Make sure you plug the CPU power cable in. The system will not boot without it.

I always breadboard a new build. It takes only a few minutes, and you know you are putting good parts in the case once you are finished.

You can turn on the PC by momentarily shorting the two pins that the case power switch goes to. You should hear a series of long, single beeps indicating memory problems. Silence indicates a problem with (in most likely order) the PSU, motherboard, or CPU. Remember, at this time, you do not have a graphics card installed so the load on your PSU will be reduced.

If no beeps:
Running fans and drives and motherboard LED's do not necessarily indicate a good PSU. In the absence of a single short beep, they also do not indicate that the system is booting.

At this point, you can sort of check the PSU. Try to borrow a known good PSU of around 550 - 600 watts. That will power just about any system with a single GPU. If you cannot do that, use a DMM to measure the voltages. Measure between the colored wires and either chassis ground or the black wires. Yellow wires should be 12 volts. Red wires: +5 volts, orange wires: +3.3 volts, blue wire : -12 volts, violet wire (standby power supply): 5 volts always on. The green wire should also have 5 volts on it. It should go to 0 volts when you press the case power button, then back to 5 volts when you release the case power switch. Tolerances are +/- 5% except for the -12 volts which is +/- 10%.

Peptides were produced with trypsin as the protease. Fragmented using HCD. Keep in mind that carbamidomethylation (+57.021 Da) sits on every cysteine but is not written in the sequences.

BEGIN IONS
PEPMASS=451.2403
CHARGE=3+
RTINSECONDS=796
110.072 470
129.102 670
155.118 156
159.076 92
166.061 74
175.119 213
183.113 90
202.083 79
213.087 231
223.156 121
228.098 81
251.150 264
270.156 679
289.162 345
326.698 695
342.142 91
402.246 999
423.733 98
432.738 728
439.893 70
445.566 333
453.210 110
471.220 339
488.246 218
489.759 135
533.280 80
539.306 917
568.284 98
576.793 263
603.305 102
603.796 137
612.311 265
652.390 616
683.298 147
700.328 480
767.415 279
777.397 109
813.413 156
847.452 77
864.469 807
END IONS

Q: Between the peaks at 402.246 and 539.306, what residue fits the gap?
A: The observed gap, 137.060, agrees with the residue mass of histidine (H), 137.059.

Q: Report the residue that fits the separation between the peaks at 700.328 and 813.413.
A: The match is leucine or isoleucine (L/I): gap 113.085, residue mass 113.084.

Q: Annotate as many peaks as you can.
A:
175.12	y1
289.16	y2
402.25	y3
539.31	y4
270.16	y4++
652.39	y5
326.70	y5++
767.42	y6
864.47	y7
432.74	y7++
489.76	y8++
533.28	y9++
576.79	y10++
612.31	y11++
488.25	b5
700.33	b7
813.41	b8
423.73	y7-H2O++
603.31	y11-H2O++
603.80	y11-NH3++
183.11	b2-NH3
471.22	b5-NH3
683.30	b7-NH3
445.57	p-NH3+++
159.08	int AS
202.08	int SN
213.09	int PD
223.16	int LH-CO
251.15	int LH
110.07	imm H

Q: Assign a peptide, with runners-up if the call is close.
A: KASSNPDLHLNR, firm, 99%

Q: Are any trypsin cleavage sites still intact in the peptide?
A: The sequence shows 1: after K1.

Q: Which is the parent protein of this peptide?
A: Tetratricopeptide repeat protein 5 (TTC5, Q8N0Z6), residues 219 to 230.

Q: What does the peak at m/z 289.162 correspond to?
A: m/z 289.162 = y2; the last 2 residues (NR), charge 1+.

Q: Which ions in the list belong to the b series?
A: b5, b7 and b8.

The gray wire is really important. It should go from 0 to +5 volts when you turn the PSU on with the case switch. CPU needs this signal to boot.

You can turn on the PSU by completely disconnecting the PSU and using a paperclip or jumper wire to short the green wire to one of the neighboring black wires.
http://www.youtube.com/watch?v=5FWXgQSokF4&feature=yout...

A way that might be easier is to use the main power plug. Working from the back of the plug where the wires come out, use a bare paperclip to short between the green wire and one of the neighboring black wires. That will do the same thing with an installed PSU. It is also an easy way to bypass a questionable case power switch.